Get Some Writing Done: It’s Okay to Ignore Your Children

The clamoring voices of my children are ever in my ear: “Play with me! Daddy, daddy, daddy!” I have to close my eyes sometimes and intentionally focus in order to quiet their cries for attention. But if I’m ever going to get some writing done, I have to set some of my children aside.

It’s not that I don’t love them—I do! But that’s actually the problem. I am so in love with some of my “children,” aka the ideas that I have for projects, that I find myself jumping from one to the next without truly finishing ANY of them.

So I have learned: some of my ideas, I have to ignore them. Some of them, I even have to kill. It can be hard to decide, because I have invested a part of myself into every single idea. But I can’t do everything. I’ve tried. And I end up doing nothing.

I’m still working through this myself, trying to decide what ideas I need to set aside (perhaps forever) in order to actually accomplish something. But I’d like to share with you some ideas that have helped me as I am learning how to ignore some of my “children.”

  • First things first—acknowledge that you can’t do everything. This sounds obvious and simple, but honestly this might be the hardest thing for some of us to do. We think we can do it all, ESPECIALLY when it involves our own good ideas. But we can’t. We are limited. We are constrained by time, energy, priorities, and a whole host of other borders. We can complain about that, wish it weren’t so, or we can recognize it and use the constraints to help us produce great works of art. As James Clear notes, “We all have constraints on our lives. The limitations just determine the size of the canvas you have to work with. What you paint on it is up to you.”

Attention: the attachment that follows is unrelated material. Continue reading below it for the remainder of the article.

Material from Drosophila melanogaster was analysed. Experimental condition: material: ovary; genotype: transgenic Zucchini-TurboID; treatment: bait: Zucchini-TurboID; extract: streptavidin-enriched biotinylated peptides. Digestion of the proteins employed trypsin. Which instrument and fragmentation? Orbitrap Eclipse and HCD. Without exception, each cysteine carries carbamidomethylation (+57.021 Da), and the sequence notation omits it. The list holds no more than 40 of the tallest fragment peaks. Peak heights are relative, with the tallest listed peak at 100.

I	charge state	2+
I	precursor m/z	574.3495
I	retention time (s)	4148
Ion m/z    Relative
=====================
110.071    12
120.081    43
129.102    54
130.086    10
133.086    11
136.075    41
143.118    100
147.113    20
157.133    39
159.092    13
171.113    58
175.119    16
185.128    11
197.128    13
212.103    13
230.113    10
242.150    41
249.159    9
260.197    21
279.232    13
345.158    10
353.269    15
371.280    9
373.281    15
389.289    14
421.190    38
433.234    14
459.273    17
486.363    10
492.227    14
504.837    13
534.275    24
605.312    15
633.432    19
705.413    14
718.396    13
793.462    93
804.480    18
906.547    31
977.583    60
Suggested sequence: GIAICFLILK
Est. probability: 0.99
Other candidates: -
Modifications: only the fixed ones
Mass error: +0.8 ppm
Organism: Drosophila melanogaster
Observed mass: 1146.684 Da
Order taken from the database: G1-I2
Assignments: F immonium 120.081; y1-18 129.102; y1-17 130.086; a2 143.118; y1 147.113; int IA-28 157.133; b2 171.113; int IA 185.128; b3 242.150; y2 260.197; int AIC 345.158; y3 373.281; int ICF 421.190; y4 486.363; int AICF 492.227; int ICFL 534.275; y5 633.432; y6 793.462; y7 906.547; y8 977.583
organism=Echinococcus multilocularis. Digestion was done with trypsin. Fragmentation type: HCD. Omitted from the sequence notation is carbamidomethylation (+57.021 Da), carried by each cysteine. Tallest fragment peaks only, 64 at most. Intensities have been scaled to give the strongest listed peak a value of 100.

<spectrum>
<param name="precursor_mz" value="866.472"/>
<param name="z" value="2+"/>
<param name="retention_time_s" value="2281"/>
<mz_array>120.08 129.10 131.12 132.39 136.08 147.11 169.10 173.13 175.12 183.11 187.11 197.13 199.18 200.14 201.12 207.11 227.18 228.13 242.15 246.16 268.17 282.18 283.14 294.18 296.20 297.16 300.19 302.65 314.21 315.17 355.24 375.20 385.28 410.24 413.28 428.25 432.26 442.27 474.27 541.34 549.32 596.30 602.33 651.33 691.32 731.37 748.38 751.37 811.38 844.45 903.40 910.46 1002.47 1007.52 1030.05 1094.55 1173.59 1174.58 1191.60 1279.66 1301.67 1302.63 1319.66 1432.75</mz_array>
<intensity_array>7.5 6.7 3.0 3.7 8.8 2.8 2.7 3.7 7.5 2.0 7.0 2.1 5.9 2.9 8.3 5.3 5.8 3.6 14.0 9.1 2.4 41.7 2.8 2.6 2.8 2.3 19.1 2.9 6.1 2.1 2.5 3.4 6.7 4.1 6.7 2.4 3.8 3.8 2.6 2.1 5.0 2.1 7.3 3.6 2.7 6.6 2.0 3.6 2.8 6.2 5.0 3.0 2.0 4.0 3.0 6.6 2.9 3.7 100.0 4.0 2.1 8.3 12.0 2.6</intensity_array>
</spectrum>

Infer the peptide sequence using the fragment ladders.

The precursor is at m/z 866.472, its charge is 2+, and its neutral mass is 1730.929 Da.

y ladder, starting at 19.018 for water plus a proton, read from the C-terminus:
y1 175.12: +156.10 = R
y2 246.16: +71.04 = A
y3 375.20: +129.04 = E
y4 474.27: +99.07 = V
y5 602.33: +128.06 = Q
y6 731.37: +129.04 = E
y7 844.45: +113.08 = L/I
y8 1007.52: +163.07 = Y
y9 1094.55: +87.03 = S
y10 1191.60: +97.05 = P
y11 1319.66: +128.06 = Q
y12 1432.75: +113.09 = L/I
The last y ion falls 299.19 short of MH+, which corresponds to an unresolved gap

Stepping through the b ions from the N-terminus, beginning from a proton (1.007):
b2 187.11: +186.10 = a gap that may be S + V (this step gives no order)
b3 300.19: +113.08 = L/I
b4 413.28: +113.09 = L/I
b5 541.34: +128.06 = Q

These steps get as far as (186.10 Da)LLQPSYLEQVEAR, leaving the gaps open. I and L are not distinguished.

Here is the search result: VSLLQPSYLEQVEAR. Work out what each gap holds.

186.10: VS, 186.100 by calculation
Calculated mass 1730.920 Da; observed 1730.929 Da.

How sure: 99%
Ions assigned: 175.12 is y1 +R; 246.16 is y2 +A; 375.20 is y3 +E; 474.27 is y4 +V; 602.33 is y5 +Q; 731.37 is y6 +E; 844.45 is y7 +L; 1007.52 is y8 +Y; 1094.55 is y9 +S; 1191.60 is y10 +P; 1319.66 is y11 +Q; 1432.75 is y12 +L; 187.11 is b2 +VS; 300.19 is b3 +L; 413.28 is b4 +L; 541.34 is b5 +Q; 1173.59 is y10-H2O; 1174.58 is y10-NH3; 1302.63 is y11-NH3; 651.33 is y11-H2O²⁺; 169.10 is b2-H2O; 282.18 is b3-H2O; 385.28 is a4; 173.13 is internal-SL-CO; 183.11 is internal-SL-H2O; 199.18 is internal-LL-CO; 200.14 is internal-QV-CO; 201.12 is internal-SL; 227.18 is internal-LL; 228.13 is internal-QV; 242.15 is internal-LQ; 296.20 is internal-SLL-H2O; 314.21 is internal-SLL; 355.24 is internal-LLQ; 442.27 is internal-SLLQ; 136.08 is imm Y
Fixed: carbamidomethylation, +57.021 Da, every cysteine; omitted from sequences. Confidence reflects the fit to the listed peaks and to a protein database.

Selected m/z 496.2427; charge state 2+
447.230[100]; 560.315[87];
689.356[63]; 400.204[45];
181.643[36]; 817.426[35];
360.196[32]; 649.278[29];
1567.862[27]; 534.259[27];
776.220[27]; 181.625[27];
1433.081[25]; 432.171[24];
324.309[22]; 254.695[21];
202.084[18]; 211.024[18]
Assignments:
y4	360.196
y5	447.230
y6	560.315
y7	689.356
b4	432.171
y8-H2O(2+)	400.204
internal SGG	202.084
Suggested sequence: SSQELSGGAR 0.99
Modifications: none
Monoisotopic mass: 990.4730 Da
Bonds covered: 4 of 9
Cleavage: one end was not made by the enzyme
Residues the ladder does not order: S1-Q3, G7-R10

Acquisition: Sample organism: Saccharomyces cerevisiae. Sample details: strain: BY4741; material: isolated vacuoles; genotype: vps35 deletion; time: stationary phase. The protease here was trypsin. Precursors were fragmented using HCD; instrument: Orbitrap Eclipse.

• Assess your projects and ideas. Once you understand you can’t do everything, now you need to decide what projects to let go of and which ones to hang on to. Make a list of your projects and first determine which ones are pretty much dead already, the ones you haven’t touched in months or years. You can eliminate those. Next, determine which ones still really ignite your creativity and passion. Keep those. And third, determine which ones are backburner projects. They still excite you, but you know you can’t give them any attention right now and have a low priority. Waste no more mental energy on the dead list or the backburner list. Now you can focus your energy on that list of projects that are active, the ones that spark your imagination.
  • Start small. Focus on only ONE project on your active list. Make it one that is easy to get done—small word count, a blog post, or a project you have already invested time in so it might be close to finishing. Having a quick victory under your belt will motivate you to tackle a next project on your active list.
  • For bigger projects, chunk ‘em up. Make reachable goals on your bigger projects, and treat those goals as a single project alone. This can stop you from getting overwhelmed. Your reachable goal might be a word count, or a draft, or a certain number of blog posts completed, whatever! The idea is just to make them achievable, and once you achieve them all, the whole project is done!

As I said, I am still learning how to do these things myself. I get lost under a metaphorical pile of great ideas that I really want to do. But I am learning my limitations and learning that I can really only focus on one thing at a time.

Have you ever had to let a great idea go in order to follow through on another great idea? How did you prioritize your ideas? Share your thoughts in the comments below.

CodyCody is both a writer and a pastor, and the only Flying M-Inkling Emeritus. He’s an idea generator, partly borne out of his eclectic reading style; he’s willing to discuss any of those ideas with anyone who wants to listen.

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